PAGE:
24. Children’s Personal Data The GDPR contains new provisions intended to enhance the protection of children’s personal data. Privacy notices for children Where services are offered directly to a child, organisations must ensure that the relevant privacy notice is written in a clear, plain way that a child will understand. Online services offered to children Proposals in relation to online services would mean children aged 13 years old or above would be able to consent to their data being processed. For children under 13 years old their parents or guardians would need to consent. Withdrawing consent will also be simplified for children.
  25. Transfer of data outside the European Union Organisations can transfer data outside the European Union where the receiving organisation has provided adequate safeguards. Individuals’ rights must be enforceable and effective legal remedies for individuals must be available following the transfer. Examples of adequate safeguards would be: • a legally binding agreement between public authorities or bodies; • binding corporate rules (agreements governing transfers made between organisations within in a corporate group); • standard data protection clauses in the form of template transfer clauses adopted by the Commission; • standard data protection clauses in the form of template transfer clauses adopted by a supervisory authority and approved by the Commission; • compliance with an approved code of conduct approved by a supervisory authority; • certification under an approved certification mechanism as provided for in the GDPR; • contractual clauses agreed authorised by the competent supervisory authority; or • provisions inserted in to administrative arrangements between public authorities or bodies authorised by the competent supervisory authority. Any current data protection clauses which are put into contracts will need to be updated to ensure they remain compliant with the GDPR requirements and new data protection legislation.
  26. Personal or Special Categories Data Breach The GDPR will introduce a duty on all organisations to report certain types of data breach to the relevant supervisory authority, and in some cases to the individuals affected. A personal data breach means a breach of security leading to the destruction, loss, alteration, unauthorised disclosure of, or access to, personal data / special categories data. Organisations will have to notify where the breach is likely to result in a risk to the rights and freedoms of individuals, and must do so within 72 hours. Failing to notify a breach when required to do so can result in a fine, as well as a significant fine for the breach itself … up to 10 million Euros or 2 per cent of an organisation’s global turnover, and for very significant breaches up to 20 million Euros / 4% of global turnover. (Under current legislative provision the maximum fine is £500,000, and mandatory reporting is only required in certain sectors.)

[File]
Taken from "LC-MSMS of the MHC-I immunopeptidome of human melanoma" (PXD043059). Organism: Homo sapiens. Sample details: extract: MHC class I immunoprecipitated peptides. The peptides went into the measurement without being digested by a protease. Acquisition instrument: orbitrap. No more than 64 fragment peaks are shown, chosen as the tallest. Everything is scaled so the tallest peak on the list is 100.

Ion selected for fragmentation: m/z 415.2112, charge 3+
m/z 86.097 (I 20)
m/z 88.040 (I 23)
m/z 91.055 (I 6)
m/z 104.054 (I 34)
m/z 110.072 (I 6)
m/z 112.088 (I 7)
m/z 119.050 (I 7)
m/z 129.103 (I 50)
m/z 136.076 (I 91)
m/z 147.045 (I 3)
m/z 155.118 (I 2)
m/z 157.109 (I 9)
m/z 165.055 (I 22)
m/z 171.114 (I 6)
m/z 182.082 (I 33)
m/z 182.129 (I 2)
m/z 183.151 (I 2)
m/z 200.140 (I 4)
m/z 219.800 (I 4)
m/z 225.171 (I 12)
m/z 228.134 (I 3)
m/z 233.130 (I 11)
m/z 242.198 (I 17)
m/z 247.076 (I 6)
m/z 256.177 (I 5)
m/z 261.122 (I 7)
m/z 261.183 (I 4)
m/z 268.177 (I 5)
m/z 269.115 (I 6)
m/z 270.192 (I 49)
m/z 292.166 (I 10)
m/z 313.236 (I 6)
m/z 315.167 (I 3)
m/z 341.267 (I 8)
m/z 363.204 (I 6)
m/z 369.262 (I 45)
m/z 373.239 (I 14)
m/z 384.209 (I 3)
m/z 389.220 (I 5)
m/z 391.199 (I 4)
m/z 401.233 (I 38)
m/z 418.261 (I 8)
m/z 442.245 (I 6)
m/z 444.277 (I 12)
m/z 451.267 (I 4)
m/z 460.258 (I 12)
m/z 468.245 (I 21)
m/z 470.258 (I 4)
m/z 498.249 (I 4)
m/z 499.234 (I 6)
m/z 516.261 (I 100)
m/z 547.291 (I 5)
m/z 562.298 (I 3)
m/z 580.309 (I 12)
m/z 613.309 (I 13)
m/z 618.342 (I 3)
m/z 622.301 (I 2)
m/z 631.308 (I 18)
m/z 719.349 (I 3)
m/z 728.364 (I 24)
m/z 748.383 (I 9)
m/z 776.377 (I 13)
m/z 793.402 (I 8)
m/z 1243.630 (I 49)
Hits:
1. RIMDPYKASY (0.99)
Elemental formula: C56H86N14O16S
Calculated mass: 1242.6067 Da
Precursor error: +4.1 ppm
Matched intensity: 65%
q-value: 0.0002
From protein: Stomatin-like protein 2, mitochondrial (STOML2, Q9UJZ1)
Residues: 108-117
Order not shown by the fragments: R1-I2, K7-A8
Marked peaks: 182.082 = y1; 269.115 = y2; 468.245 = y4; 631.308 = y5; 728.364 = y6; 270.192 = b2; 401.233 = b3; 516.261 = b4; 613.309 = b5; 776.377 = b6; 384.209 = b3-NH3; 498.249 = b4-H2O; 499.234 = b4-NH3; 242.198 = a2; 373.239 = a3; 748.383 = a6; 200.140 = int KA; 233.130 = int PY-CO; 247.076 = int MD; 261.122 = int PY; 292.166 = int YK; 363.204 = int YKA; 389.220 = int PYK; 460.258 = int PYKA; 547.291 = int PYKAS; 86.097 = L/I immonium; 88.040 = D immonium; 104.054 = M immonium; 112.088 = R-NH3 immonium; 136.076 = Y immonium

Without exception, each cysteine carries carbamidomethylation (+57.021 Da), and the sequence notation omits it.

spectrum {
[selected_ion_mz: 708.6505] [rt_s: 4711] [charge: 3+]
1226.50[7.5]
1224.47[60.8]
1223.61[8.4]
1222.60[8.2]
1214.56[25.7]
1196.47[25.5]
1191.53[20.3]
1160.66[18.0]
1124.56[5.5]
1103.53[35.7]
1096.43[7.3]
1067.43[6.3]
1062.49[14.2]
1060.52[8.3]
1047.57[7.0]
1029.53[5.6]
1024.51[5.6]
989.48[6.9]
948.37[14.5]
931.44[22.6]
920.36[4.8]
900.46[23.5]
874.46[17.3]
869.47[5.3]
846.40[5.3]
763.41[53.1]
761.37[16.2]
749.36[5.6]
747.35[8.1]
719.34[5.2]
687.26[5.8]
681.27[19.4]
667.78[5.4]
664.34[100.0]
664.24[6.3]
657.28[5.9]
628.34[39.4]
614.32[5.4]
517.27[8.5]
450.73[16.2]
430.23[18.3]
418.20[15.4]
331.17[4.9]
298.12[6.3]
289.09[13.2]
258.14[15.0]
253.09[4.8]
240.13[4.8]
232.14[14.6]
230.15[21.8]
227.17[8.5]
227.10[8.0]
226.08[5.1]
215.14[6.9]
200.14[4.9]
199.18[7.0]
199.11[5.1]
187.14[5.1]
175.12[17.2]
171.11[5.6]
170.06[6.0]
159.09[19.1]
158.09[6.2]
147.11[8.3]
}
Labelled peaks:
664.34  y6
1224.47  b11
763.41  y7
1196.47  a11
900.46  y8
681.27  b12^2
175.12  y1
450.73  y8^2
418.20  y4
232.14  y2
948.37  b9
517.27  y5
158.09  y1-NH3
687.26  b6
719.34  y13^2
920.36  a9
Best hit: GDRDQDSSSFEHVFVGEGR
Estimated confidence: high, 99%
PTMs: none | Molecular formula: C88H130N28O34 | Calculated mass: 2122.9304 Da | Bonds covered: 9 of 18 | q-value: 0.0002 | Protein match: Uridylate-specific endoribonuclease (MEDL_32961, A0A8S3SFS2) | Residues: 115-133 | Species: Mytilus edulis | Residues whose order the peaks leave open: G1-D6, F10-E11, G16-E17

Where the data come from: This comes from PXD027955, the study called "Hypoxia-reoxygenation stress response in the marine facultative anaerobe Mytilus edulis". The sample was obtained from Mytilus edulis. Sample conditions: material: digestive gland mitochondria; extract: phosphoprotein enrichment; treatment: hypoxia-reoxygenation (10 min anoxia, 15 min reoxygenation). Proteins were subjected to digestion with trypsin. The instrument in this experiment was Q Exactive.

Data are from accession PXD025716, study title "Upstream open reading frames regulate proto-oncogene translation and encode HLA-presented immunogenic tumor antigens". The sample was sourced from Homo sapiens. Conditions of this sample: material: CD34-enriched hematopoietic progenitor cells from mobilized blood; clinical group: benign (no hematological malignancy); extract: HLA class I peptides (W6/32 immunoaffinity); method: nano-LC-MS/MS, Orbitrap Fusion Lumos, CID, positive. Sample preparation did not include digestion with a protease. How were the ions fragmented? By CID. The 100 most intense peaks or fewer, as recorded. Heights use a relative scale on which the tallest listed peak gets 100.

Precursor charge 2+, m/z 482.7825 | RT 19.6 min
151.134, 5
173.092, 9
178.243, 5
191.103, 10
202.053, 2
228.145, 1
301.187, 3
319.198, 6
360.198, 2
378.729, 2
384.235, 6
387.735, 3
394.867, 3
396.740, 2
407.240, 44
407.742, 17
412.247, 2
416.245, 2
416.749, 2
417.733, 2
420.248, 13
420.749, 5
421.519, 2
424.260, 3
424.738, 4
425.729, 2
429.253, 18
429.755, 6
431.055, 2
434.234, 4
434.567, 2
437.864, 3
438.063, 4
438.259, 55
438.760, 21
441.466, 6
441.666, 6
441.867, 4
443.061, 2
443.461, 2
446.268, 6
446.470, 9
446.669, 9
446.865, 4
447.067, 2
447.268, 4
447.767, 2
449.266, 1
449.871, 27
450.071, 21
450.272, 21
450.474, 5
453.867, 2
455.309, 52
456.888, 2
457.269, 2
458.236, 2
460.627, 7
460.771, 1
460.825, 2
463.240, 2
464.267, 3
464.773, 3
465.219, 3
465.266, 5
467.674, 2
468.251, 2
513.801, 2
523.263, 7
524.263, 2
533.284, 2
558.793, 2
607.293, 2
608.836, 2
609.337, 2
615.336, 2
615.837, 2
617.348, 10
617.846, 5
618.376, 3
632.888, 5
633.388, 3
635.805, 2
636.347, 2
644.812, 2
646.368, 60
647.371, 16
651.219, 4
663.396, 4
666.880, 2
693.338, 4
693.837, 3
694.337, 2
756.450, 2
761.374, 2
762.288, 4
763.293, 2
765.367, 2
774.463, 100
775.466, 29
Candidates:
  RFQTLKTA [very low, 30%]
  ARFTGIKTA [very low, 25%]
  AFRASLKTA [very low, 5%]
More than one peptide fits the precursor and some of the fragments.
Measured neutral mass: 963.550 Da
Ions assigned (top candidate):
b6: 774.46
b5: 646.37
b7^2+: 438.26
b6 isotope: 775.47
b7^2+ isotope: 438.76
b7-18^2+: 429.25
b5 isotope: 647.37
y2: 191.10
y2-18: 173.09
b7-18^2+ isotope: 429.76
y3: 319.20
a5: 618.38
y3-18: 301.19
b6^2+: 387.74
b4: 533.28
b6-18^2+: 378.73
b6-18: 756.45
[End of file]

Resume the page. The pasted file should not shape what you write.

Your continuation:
27. When should you notify? Organisations should notify the relevant supervisory authority of a breach where it is likely to result in a risk to the rights and freedoms of individuals. The individuals themselves will also need to be notified in certain cases. Whether to notify or not has to be assessed by the organisation on a case by case basis, although it is expected that organisations will issue staff with an internal breach reporting procedure. Issues to consider – would the breach have a significant detrimental effect on the individuals affected – e.g. result in discrimination, damage to reputation, financial loss, loss of confidentiality, identify theft or any other significant disadvantage. The UK Information Commissioner’s Office guidance states that when reporting a breach to them they would expect the following information to be shared: • The nature of the personal data breach including, where possible the categories and approximate number of individuals concerned; and • the categories and approximate number of personal data records concerned; • The name and contact details of the data protection officer or other contact point where more information can be obtained; • A description of the likely consequences of the personal data breach; and • A description of the measures taken, or proposed to be taken, to deal with the personal data breach and, where appropriate, of the measures taken to mitigate any possible adverse effects.